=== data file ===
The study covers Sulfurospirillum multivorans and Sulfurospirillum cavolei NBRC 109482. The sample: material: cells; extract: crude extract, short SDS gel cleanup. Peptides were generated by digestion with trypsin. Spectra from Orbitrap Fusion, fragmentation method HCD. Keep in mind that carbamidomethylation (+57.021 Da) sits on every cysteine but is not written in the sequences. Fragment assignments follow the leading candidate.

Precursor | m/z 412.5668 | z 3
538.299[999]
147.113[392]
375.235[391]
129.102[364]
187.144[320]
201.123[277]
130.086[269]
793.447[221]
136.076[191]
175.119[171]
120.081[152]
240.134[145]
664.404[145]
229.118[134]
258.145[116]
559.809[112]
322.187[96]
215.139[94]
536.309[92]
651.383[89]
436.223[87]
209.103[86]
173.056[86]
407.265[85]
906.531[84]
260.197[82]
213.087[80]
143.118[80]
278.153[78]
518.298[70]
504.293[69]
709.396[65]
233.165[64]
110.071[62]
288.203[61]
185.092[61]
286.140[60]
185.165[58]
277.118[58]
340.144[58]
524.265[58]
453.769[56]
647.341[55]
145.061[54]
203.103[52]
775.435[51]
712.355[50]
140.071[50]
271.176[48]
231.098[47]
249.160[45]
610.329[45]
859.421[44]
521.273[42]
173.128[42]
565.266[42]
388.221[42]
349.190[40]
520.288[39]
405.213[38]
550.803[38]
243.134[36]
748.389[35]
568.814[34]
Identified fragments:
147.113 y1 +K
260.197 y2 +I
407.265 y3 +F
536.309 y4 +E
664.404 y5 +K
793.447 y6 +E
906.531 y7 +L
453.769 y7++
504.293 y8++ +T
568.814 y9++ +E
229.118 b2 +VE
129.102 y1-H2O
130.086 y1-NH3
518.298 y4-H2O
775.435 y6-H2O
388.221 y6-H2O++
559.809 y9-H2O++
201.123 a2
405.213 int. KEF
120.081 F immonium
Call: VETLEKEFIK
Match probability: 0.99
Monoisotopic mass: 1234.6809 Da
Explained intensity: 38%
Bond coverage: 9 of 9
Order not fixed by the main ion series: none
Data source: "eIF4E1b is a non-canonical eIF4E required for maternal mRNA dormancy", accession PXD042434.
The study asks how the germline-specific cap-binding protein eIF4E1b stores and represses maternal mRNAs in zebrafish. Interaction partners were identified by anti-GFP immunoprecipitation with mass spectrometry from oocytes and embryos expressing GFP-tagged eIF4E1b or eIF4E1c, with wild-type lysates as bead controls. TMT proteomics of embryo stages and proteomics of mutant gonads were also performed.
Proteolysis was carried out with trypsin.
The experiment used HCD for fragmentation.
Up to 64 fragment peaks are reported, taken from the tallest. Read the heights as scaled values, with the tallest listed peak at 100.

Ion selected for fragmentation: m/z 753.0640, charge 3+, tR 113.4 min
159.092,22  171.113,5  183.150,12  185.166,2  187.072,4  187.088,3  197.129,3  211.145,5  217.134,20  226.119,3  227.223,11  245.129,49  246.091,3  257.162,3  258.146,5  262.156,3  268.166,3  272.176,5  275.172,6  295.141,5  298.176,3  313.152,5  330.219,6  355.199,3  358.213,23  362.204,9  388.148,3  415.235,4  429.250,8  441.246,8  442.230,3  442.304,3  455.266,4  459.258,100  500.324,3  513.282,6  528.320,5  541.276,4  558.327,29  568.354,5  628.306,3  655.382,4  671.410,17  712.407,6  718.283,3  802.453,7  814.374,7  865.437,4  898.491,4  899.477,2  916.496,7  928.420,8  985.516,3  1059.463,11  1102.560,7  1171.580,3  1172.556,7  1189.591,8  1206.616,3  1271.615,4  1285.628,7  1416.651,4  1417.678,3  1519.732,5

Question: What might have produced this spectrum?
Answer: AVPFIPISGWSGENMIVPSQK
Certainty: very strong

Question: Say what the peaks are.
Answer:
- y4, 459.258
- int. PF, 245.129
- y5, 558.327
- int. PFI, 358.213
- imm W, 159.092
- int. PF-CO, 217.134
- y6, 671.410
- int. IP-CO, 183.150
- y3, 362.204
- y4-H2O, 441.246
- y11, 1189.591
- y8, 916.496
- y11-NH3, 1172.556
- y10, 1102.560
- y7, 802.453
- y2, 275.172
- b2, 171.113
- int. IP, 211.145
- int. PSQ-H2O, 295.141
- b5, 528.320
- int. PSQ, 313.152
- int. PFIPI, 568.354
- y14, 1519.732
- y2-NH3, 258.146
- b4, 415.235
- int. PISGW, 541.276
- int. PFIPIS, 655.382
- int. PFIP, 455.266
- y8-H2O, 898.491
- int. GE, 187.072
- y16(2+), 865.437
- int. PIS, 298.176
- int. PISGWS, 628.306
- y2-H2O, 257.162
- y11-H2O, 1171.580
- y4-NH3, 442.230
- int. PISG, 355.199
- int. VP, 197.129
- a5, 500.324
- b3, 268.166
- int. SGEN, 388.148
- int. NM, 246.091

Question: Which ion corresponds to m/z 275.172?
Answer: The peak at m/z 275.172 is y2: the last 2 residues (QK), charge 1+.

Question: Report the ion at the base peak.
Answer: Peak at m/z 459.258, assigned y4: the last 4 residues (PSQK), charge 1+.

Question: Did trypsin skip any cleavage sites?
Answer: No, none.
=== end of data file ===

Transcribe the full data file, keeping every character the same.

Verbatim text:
The study covers Sulfurospirillum multivorans and Sulfurospirillum cavolei NBRC 109482. The sample: material: cells; extract: crude extract, short SDS gel cleanup. Peptides were generated by digestion with trypsin. Spectra from Orbitrap Fusion, fragmentation method HCD. Keep in mind that carbamidomethylation (+57.021 Da) sits on every cysteine but is not written in the sequences. Fragment assignments follow the leading candidate.

Precursor | m/z 412.5668 | z 3
538.299[999]
147.113[392]
375.235[391]
129.102[364]
187.144[320]
201.123[277]
130.086[269]
793.447[221]
136.076[191]
175.119[171]
120.081[152]
240.134[145]
664.404[145]
229.118[134]
258.145[116]
559.809[112]
322.187[96]
215.139[94]
536.309[92]
651.383[89]
436.223[87]
209.103[86]
173.056[86]
407.265[85]
906.531[84]
260.197[82]
213.087[80]
143.118[80]
278.153[78]
518.298[70]
504.293[69]
709.396[65]
233.165[64]
110.071[62]
288.203[61]
185.092[61]
286.140[60]
185.165[58]
277.118[58]
340.144[58]
524.265[58]
453.769[56]
647.341[55]
145.061[54]
203.103[52]
775.435[51]
712.355[50]
140.071[50]
271.176[48]
231.098[47]
249.160[45]
610.329[45]
859.421[44]
521.273[42]
173.128[42]
565.266[42]
388.221[42]
349.190[40]
520.288[39]
405.213[38]
550.803[38]
243.134[36]
748.389[35]
568.814[34]
Identified fragments:
147.113 y1 +K
260.197 y2 +I
407.265 y3 +F
536.309 y4 +E
664.404 y5 +K
793.447 y6 +E
906.531 y7 +L
453.769 y7++
504.293 y8++ +T
568.814 y9++ +E
229.118 b2 +VE
129.102 y1-H2O
130.086 y1-NH3
518.298 y4-H2O
775.435 y6-H2O
388.221 y6-H2O++
559.809 y9-H2O++
201.123 a2
405.213 int. KEF
120.081 F immonium
Call: VETLEKEFIK
Match probability: 0.99
Monoisotopic mass: 1234.6809 Da
Explained intensity: 38%
Bond coverage: 9 of 9
Order not fixed by the main ion series: none
Data source: "eIF4E1b is a non-canonical eIF4E required for maternal mRNA dormancy", accession PXD042434.
The study asks how the germline-specific cap-binding protein eIF4E1b stores and represses maternal mRNAs in zebrafish. Interaction partners were identified by anti-GFP immunoprecipitation with mass spectrometry from oocytes and embryos expressing GFP-tagged eIF4E1b or eIF4E1c, with wild-type lysates as bead controls. TMT proteomics of embryo stages and proteomics of mutant gonads were also performed.
Proteolysis was carried out with trypsin.
The experiment used HCD for fragmentation.
Up to 64 fragment peaks are reported, taken from the tallest. Read the heights as scaled values, with the tallest listed peak at 100.

Ion selected for fragmentation: m/z 753.0640, charge 3+, tR 113.4 min
159.092,22  171.113,5  183.150,12  185.166,2  187.072,4  187.088,3  197.129,3  211.145,5  217.134,20  226.119,3  227.223,11  245.129,49  246.091,3  257.162,3  258.146,5  262.156,3  268.166,3  272.176,5  275.172,6  295.141,5  298.176,3  313.152,5  330.219,6  355.199,3  358.213,23  362.204,9  388.148,3  415.235,4  429.250,8  441.246,8  442.230,3  442.304,3  455.266,4  459.258,100  500.324,3  513.282,6  528.320,5  541.276,4  558.327,29  568.354,5  628.306,3  655.382,4  671.410,17  712.407,6  718.283,3  802.453,7  814.374,7  865.437,4  898.491,4  899.477,2  916.496,7  928.420,8  985.516,3  1059.463,11  1102.560,7  1171.580,3  1172.556,7  1189.591,8  1206.616,3  1271.615,4  1285.628,7  1416.651,4  1417.678,3  1519.732,5

Question: What might have produced this spectrum?
Answer: AVPFIPISGWSGENMIVPSQK
Certainty: very strong

Question: Say what the peaks are.
Answer:
- y4, 459.258
- int. PF, 245.129
- y5, 558.327
- int. PFI, 358.213
- imm W, 159.092
- int. PF-CO, 217.134
- y6, 671.410
- int. IP-CO, 183.150
- y3, 362.204
- y4-H2O, 441.246
- y11, 1189.591
- y8, 916.496
- y11-NH3, 1172.556
- y10, 1102.560
- y7, 802.453
- y2, 275.172
- b2, 171.113
- int. IP, 211.145
- int. PSQ-H2O, 295.141
- b5, 528.320
- int. PSQ, 313.152
- int. PFIPI, 568.354
- y14, 1519.732
- y2-NH3, 258.146
- b4, 415.235
- int. PISGW, 541.276
- int. PFIPIS, 655.382
- int. PFIP, 455.266
- y8-H2O, 898.491
- int. GE, 187.072
- y16(2+), 865.437
- int. PIS, 298.176
- int. PISGWS, 628.306
- y2-H2O, 257.162
- y11-H2O, 1171.580
- y4-NH3, 442.230
- int. PISG, 355.199
- int. VP, 197.129
- a5, 500.324
- b3, 268.166
- int. SGEN, 388.148
- int. NM, 246.091

Question: Which ion corresponds to m/z 275.172?
Answer: The peak at m/z 275.172 is y2: the last 2 residues (QK), charge 1+.

Question: Report the ion at the base peak.
Answer: Peak at m/z 459.258, assigned y4: the last 4 residues (PSQK), charge 1+.

Question: Did trypsin skip any cleavage sites?
Answer: No, none.